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Friday, August 03, 2012


Okay, so yesterday’s blog entry was a bit serious in nature, and it was probably one of the few instances in which I will bring up a political themed issue in this blog.

Today, we’re going to bring back the fun by talking about one of my favourite television shows growing up!

Have you ever had the instance in which there was a television show that you made sure you watched every single episode of, only to find that the show has not aged well? 

Recently, a particular cable channel began re-airing the show and at first I was absolutely thrilled to death.  From the ages of five until nine, I made sure that the television dial was firmly on NBC Monday nights.  I had to watch my show, and nothing...not even the promise of a big bowl of chocolate ice cream with Hershey’s brand chocolate sauce...would tear me away.

A funny thing happened though.  When I re-watched the show that I once loved, I found that it wasn’t quite as good as I remembered it.  In fact, it was downright painful to watch in certain scenes.  It was quite disappointing, because at one point, I really loved it.

But, I suppose people’s tastes do change over the years.  It had been twenty years since I had last seen an episode. 

At any rate, I did enjoy the program at one time (one might say obsessed), so I feel compelled to discuss it in the blog.

We’re going to take a look back at the television show, “ALF”.

ALF ran on NBC from September 22, 1986 until March 24, 1990, and I believe that I watched every single episode of the series.  In fact, when it came to the television show ALF, I...

...played with the ALF stuffed animal, which eventually became one of 1986’s most requested toys along with Teddy Ruxpin and Jem dolls.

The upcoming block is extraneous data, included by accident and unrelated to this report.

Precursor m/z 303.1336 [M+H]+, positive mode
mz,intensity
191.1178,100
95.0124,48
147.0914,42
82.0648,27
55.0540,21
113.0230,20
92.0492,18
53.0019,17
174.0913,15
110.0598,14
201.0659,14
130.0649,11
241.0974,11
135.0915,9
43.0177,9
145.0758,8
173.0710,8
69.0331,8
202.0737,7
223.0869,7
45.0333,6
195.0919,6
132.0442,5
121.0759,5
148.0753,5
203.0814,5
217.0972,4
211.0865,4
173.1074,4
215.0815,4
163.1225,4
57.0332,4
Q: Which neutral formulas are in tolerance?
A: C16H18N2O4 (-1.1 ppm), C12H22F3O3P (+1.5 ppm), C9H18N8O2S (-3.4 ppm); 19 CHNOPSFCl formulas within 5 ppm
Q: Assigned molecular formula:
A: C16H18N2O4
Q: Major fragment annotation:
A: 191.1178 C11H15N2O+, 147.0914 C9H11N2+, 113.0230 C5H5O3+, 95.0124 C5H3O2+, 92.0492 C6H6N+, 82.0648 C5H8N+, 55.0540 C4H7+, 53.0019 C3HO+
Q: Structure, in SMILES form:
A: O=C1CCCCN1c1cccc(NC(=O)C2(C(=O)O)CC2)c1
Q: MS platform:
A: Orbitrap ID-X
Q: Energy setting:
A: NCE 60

...watched the cartoon series “Alf Tales” which was loosely based on the television series.

...owned an ALF backpack in the second grade.

...owned at least two ALF picture books, and one of those books that included a cassette tape featuring an ALF story. the comic book series that lasted for a spell in the 1980s, and collected the ALF baseball bouilliabaseball cards.

(Yes, there actually was a comic’s proof above.)

Anyway, ALF was created by American puppeteer Paul Fusco (b. 1953) in late 1984.  The puppet was inspired by an alien puppet that Fusco used to scare his family and friends. He had dreamed of creating a television program that was based on the character, and he came up with the idea with partners Tom Patchett and Bernie Brillstein.  They pitched “ALF” to Brandon Tartikoff (who served as president of NBC from 1981-1991), who immediately green-lighted the sitcom, and the rest is history.

The show ran for 102 episodes, and in addition to Fusco, the rest of the cast included Max Wright (Willie Tanner), Anne Schedeen (Kate Tanner), Andrea Elson (Lynn Tanner), and Benji Gregory (Brian Tanner).

The main plot of the series was ALF trying to adjust to life on Earth the best way he knows how.  Originally from the planet of Melmac, ALF (born Gordon Shumway) was forced to flee after a nuclear war causes Melmac to be completely destroyed.  His spaceship ends up crashing right through the roof of the Tanner household, and the Tanner family reluctantly take ALF into their home.

TRIVIA:  Willie ends up giving ALF the name “ALF”, an acronym for “Alien Life Form”.

ALF gets along with Lynn and Brian very well, and even Kate seems to show a soft spot for the fuzzy alien every now and again.  ALF’s relationship with Willie is probably the one that had the most conflict, but also provided the most humour for the viewers at home.

Behind the scenes though, the mood of the set was a different story.  Many accounts state that the set was a tension-filled area where everyone walked on eggshells just to get through the days of filming.  Anne Schedeen described the show as being extremely slow and tedious, stating that it took almost twenty-five hours to film one 30-minute episode of the show.  Part of that was due to the technical aspects of the show.  The set was built on a raised platform with trapdoors built into the floor to accommodate the team of puppeteers that were needed to control ALF.  Although Fusco was the main puppeteer of ALF, it took a team of three people to control ALF while the show taped.  As a result, there were often a lot of retakes and bloopers, which caused the production time to expand.